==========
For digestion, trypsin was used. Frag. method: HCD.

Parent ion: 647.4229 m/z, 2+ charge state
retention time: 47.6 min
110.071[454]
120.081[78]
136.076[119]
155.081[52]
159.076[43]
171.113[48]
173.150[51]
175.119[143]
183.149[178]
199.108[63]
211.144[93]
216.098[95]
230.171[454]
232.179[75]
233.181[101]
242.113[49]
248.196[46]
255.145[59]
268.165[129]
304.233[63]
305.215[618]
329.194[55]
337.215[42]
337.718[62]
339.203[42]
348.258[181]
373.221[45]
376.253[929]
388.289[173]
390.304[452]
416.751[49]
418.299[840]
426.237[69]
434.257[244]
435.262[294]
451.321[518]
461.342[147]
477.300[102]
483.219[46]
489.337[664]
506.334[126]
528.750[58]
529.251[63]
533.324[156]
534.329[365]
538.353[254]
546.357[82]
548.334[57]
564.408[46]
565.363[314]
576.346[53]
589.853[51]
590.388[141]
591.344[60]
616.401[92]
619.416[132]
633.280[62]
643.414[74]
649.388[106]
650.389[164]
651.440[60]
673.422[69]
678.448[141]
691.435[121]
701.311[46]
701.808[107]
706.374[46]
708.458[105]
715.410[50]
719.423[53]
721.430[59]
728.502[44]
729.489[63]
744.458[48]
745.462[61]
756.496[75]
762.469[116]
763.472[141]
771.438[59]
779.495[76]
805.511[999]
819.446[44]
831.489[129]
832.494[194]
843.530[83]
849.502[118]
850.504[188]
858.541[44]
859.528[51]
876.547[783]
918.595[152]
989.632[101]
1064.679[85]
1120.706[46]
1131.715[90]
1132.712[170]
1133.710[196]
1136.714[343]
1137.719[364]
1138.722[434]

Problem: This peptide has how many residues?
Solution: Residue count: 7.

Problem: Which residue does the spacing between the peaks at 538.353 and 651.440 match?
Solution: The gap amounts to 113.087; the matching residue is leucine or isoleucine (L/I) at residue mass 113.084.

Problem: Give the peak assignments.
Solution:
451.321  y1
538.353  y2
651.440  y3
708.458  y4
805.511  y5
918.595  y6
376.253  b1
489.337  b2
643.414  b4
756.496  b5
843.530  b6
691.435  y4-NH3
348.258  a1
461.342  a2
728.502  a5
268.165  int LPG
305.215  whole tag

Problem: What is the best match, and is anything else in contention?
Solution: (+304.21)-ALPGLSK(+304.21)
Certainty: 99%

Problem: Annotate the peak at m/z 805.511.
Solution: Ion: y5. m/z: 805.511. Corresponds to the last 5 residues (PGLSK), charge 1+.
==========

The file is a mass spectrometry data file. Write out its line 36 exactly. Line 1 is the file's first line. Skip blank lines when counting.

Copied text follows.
426.237[69]